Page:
# How many GPS channels make sense?

You need 4 channels to determine your position (including elevation), and I can understand that a few extra channels increase accuracy. However, there are maximum 12 satellites in view at any time, so why have receivers with more channels? I've seen receivers with 50 or even 66 channels, that's more than the number of satellites up.
I don't see any advantages in this explosion of number of channels, while I presume that it does increase the receiver's power consumption.
So, why do I need 66 channels?

• Now the glonass is here more needed to use russias system. More over america to so both too give better resolution for the west to. – user34330 Dec 18 '13 at 8:54
• While it makes sense GLONASS would need more channels some extra details / references would be good. It could be a really good answer if it described GLONASS frequencies (which I assume are different) and how they fit together. – PeterJ Dec 18 '13 at 9:16

The answer is complex due to the way the GPS system operates, so I'm going to simplify a number of things so you understand the principle, but if you are interested in how it's really implemented you'll need to go find a good GPS reference. In other words, what's written below is meant to give you an idea of how it works, but is technically wrong in some ways. The below is not correct enough to implement your own GPS software.

## Background

All the satellites transmit on essentially the same frequency. They are technically walking all over each others' signals.

So how does the GPS receiver deal with this?

First, each satellite transmits a different message every mS. The message is 1024 bits long, and is generated by a pseudo random number generator.

The GPS receiver receives the entire spectrum of all the transmitters, then it performs a process called correlation - it generates the specific sequence of one of the satellites, multiplies it by the signal input, and if its signal matches a satellite's signal exactly then the correlator has found one satellite. The mixing essentially pulls the satellite's signal out of the noise, and verified that 1) we have the right sequence and 2) we have the right timing.

However, if it hasn't found a match, it has to shift its signal by one bit and try again, until it's gone through all 1023 bit periods and hasn't found a satellite. Then it moves on to trying to detect a different satellite at a different period.

Due to the time shifting (1023 bits, 1,000 transmissions per second), in theory it can completely search a code in one second to find (or determine there's nothing) at a particular code.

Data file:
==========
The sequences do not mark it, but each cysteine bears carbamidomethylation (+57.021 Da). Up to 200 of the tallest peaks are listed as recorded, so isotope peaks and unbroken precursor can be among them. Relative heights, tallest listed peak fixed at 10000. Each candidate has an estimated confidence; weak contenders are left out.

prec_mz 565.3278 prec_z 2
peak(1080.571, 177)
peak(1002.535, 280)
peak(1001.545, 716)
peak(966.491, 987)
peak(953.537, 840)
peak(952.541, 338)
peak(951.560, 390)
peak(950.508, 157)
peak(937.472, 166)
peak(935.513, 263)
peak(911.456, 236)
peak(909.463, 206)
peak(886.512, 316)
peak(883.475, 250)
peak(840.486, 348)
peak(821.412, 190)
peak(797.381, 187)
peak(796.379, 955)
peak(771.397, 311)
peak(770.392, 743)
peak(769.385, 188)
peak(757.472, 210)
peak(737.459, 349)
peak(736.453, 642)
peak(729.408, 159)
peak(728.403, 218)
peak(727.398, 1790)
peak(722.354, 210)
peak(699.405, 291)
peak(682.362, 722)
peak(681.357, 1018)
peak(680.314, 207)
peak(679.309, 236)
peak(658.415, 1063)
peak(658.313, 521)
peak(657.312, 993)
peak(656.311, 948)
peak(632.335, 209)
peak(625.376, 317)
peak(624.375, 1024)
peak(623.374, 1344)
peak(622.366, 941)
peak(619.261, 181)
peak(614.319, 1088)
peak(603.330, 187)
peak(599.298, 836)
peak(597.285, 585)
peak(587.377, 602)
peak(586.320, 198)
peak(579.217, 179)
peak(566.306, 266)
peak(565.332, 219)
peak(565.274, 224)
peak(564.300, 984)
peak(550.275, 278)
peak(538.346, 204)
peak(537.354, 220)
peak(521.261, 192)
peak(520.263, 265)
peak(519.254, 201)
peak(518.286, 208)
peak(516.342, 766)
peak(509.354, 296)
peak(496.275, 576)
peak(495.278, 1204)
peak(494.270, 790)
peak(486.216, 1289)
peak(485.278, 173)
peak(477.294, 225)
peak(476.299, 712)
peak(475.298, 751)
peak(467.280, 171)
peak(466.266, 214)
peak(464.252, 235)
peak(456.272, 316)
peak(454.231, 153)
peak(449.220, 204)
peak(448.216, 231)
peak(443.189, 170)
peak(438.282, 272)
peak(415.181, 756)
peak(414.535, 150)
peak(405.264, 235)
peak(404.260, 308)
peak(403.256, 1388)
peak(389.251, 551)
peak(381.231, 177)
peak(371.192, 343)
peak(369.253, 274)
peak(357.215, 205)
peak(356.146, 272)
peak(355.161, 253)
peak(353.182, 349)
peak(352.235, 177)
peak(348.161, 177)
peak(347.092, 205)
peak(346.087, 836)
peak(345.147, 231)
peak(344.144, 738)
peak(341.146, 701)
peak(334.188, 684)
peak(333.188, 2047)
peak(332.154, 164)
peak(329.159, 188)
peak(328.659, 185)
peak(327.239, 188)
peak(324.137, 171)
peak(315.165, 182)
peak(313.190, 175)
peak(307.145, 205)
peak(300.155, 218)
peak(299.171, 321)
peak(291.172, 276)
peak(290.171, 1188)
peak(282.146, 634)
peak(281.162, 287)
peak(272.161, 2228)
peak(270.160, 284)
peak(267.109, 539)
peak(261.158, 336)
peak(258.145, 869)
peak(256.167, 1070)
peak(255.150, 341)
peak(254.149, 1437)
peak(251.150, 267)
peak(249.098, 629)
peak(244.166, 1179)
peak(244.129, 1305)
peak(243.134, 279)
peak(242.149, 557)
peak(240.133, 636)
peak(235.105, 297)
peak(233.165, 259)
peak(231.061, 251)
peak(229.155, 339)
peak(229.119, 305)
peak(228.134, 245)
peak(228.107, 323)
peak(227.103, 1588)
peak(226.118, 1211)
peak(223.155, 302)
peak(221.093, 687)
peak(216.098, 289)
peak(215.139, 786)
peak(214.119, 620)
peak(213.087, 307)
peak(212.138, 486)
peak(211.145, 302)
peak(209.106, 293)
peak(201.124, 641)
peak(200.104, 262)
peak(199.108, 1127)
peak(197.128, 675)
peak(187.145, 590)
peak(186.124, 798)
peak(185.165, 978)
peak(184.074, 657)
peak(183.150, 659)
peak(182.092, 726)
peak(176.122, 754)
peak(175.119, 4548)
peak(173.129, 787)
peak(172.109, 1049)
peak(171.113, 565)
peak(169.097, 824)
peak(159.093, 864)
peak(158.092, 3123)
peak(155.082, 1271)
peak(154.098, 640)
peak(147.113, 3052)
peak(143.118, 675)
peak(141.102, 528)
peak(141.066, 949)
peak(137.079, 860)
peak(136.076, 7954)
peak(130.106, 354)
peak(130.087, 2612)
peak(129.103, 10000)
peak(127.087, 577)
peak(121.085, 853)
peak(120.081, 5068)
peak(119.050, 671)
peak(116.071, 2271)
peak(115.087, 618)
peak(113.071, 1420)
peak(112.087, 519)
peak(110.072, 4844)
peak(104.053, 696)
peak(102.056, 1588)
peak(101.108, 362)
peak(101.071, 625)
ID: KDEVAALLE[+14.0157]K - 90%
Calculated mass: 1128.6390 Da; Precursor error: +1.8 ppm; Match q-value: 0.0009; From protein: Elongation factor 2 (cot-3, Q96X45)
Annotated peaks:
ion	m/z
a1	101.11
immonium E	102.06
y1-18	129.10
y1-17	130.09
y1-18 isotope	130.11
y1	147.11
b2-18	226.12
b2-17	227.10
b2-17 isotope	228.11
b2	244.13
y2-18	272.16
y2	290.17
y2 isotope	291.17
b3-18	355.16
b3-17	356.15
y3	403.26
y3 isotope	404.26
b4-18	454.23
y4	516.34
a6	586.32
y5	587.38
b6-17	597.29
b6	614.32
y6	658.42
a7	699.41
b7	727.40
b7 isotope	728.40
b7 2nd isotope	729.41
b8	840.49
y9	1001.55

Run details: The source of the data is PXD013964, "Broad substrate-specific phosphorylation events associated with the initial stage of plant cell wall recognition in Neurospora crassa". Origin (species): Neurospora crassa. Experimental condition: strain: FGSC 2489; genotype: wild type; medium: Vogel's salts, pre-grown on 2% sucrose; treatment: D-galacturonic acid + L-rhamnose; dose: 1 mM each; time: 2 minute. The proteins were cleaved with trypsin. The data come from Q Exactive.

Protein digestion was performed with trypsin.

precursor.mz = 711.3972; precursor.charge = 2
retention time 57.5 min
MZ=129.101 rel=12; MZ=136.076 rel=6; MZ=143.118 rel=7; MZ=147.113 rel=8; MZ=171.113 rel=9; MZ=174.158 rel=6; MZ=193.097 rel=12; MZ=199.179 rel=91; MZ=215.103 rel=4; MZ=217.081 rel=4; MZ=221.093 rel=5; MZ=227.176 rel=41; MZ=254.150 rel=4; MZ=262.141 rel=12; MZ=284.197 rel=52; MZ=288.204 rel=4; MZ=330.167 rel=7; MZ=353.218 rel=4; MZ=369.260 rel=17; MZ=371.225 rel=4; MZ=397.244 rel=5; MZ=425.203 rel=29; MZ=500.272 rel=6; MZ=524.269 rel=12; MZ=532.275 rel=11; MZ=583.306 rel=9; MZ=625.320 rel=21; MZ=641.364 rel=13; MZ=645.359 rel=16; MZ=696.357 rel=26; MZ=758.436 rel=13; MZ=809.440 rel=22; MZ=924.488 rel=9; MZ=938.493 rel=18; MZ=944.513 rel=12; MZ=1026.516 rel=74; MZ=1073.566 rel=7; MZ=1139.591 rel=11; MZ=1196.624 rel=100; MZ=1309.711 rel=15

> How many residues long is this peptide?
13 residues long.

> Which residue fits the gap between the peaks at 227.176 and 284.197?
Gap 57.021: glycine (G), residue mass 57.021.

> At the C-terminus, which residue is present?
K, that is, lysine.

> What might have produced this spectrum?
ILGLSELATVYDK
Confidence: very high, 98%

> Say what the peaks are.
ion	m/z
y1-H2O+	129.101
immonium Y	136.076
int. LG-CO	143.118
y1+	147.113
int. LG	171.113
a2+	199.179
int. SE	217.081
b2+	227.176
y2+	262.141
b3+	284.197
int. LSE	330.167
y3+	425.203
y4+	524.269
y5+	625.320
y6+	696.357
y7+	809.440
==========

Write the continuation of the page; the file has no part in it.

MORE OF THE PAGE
Due to the code shifting (there are currently 32 different PRN codes, one each for each satellite) it can therefore take 30+ seconds to search each satellite.

Further, doppler shift due to the speed of the satellite relative to your ground speed, means that the timebase could be shifted by as much as +/- 10kHz, therefore requiring searching about 40 different frequency shifts for a correlator before it can give up on a particular PRN and timing.

## What this means

This leaves us with a possible worst case scenario (one satellite in the air, and we try everything but the exact match first) of a time to first fix off a cold start (ie, no information about the time or location of the receiver, or location of the satellites) of 32 seconds, assuming we don't make any assumptions, or perform any clever tricks, the received signal is good, etc.

However, if you have two correlators, you've just halved that time because you can search for two satellites at once. Get 12 correlators on the job and it takes less than a few seconds. Get a million correlators and in theory it can take a few milliseconds.

Each correlator is called a "channel" for the sake of marketing. It's not wholly wrong - in a sense, the correlator is demodulating one particular coded frequency at a time, which is essentially what a radio receiver does when you switch channels.

There are a lot of assumptions a GPS receiver can make, though, that simplify the problem space such that a generic 12 channel receiver can get a fix, in the worst case, in about 1-3 minutes.

While you can get a 3D fix with a 4 channel GPS, when you lose a GPS signal (goes beyond the horizon, or you go under a bridge, etc) then you lose 3D fix and go to 2D fix with three satellites while one of your channels goes back into correlation mode.

Now your receiver starts to downloaded the ephemeris and almanac, which allows the receiver to very intelligently search for signals. After 12 minutes or so it knows exactly which satellites should be in view.